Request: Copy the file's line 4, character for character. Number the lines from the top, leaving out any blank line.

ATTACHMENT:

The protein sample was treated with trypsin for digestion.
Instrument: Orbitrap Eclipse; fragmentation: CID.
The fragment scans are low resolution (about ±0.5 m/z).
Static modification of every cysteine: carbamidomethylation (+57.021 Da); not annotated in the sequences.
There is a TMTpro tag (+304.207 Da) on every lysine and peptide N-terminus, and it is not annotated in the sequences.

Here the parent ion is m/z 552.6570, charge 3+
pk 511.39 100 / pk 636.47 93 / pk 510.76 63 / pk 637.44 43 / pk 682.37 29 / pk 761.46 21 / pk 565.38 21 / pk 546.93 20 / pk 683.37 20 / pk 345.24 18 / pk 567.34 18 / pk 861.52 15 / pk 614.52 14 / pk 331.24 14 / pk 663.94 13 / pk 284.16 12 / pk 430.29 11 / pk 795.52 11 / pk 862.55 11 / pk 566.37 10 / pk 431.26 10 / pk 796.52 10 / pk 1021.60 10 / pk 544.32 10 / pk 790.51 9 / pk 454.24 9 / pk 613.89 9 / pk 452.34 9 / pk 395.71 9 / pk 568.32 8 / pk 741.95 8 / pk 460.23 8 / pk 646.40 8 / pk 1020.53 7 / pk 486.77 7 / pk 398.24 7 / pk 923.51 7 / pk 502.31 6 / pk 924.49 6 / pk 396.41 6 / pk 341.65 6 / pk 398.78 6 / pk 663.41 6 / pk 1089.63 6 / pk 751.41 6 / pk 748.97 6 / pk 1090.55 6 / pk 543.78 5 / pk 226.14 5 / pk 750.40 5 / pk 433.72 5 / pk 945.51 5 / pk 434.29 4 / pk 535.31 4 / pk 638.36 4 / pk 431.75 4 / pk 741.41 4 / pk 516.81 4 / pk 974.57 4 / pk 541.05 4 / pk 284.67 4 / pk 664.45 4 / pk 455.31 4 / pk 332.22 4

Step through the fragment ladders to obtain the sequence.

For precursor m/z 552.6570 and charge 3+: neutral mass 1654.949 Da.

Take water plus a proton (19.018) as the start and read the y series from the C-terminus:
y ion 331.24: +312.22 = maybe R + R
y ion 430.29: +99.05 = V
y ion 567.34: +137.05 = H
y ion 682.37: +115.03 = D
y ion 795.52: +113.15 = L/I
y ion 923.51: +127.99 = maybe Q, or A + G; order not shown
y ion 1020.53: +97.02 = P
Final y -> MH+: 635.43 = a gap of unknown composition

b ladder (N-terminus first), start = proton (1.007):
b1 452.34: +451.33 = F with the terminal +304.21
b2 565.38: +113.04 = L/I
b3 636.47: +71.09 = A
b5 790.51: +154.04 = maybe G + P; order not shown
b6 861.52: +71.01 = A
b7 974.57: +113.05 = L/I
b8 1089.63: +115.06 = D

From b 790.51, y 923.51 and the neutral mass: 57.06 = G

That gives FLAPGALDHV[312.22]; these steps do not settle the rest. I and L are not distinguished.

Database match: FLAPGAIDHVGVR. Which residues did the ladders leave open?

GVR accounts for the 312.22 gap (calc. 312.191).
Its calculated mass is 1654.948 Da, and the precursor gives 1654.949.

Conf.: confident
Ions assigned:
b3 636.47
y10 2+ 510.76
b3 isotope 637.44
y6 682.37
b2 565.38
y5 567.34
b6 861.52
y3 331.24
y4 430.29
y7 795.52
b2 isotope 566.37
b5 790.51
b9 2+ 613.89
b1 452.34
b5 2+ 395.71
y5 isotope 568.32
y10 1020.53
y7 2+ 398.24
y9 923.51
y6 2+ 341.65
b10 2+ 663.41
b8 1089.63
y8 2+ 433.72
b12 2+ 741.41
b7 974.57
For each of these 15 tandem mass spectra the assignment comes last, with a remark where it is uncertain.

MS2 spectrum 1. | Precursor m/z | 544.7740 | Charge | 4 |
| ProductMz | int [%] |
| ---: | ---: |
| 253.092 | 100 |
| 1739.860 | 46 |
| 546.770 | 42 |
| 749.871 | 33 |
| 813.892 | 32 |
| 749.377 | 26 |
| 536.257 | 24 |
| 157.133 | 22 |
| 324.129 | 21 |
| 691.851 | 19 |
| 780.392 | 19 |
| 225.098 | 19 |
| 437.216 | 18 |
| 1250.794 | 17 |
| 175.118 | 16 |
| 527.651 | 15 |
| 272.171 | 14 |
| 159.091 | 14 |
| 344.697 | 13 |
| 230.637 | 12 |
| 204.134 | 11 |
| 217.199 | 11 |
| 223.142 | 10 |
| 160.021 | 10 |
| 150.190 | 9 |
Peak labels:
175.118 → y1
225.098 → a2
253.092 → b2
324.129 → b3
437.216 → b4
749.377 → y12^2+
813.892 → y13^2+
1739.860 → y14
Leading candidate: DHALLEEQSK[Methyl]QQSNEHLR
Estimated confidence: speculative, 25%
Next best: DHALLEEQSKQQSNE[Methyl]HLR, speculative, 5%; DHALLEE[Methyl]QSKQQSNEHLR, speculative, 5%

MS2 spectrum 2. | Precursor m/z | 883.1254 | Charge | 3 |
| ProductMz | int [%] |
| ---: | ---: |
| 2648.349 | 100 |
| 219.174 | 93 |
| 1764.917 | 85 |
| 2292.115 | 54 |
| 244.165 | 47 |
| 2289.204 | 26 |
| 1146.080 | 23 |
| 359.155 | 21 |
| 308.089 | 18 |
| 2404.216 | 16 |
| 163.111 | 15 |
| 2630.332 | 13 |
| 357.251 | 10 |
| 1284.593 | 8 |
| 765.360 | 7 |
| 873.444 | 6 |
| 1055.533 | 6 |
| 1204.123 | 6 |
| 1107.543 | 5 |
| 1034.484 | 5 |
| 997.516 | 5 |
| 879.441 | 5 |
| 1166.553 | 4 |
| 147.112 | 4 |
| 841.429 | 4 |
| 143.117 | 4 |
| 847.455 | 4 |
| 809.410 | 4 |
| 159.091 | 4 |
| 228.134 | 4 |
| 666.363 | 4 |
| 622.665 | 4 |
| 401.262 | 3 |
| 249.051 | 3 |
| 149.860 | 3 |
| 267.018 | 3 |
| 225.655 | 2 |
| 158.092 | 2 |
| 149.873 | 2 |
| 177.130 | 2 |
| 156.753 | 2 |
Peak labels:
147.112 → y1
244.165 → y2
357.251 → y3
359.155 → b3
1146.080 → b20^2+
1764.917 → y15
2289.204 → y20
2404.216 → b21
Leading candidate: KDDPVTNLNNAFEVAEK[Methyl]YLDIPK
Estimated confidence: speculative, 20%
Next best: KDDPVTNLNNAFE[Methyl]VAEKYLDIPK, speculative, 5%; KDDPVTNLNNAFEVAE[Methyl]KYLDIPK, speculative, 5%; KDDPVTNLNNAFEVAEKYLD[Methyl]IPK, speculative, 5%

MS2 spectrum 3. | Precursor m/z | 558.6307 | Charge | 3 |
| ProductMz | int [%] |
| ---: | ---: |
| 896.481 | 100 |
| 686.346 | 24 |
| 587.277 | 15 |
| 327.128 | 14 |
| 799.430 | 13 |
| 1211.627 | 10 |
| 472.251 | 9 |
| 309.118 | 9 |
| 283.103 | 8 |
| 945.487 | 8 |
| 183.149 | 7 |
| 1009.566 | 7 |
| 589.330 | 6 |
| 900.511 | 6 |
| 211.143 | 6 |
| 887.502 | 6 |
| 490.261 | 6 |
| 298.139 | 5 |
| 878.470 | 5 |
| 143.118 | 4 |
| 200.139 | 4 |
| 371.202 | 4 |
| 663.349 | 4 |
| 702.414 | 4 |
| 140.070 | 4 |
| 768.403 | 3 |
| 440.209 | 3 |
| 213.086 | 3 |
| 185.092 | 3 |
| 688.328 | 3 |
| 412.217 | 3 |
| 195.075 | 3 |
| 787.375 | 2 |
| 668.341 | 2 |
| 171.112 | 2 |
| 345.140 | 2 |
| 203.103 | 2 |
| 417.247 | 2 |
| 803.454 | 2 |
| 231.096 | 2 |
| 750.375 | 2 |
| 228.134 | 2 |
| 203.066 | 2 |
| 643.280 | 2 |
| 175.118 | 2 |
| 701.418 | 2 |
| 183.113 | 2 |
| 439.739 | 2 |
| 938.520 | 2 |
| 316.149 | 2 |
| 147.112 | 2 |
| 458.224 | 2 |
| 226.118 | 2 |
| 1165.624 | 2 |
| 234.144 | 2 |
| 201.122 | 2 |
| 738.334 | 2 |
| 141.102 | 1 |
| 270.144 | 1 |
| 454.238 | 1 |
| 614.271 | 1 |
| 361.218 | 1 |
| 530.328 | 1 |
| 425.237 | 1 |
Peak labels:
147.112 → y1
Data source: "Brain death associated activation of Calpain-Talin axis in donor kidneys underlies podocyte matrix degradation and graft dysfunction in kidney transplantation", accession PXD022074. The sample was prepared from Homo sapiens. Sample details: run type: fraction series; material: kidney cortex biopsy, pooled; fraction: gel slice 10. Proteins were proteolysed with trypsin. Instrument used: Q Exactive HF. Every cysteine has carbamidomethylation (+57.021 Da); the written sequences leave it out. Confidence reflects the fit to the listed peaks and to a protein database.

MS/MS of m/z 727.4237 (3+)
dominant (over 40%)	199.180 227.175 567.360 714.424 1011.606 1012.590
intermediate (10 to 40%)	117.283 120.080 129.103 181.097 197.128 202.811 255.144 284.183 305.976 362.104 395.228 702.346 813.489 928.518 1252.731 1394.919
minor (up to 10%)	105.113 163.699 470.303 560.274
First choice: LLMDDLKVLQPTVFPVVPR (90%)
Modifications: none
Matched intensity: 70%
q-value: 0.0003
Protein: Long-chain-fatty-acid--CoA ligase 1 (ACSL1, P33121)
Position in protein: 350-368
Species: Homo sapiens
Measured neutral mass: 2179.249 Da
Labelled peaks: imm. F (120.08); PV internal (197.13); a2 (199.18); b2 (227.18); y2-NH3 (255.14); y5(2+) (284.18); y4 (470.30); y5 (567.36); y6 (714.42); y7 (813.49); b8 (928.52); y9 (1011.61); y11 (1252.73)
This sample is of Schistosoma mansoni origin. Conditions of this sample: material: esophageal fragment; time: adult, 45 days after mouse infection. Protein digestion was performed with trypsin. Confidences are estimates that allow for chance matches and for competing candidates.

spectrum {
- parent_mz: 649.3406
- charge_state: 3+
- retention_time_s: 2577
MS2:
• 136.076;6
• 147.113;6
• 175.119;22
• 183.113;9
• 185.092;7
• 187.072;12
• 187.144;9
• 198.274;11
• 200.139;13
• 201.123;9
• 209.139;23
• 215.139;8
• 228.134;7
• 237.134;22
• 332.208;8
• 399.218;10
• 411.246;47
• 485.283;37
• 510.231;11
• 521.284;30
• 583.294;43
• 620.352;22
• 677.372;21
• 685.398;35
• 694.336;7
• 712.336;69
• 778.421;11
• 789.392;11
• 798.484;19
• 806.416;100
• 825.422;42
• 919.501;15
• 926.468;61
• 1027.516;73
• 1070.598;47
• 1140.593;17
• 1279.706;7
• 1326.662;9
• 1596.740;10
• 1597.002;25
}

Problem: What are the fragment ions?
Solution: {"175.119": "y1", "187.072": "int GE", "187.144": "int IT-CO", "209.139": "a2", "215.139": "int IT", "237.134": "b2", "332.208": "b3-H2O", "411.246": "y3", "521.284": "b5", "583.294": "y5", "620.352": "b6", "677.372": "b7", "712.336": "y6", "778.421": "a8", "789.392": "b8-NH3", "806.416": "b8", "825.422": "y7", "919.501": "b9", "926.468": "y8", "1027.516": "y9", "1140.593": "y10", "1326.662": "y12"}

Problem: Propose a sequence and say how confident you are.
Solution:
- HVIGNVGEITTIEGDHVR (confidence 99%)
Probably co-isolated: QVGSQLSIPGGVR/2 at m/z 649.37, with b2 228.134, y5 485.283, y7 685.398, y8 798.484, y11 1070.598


Static modification of every cysteine: carbamidomethylation (+57.021 Da); not annotated in the sequences.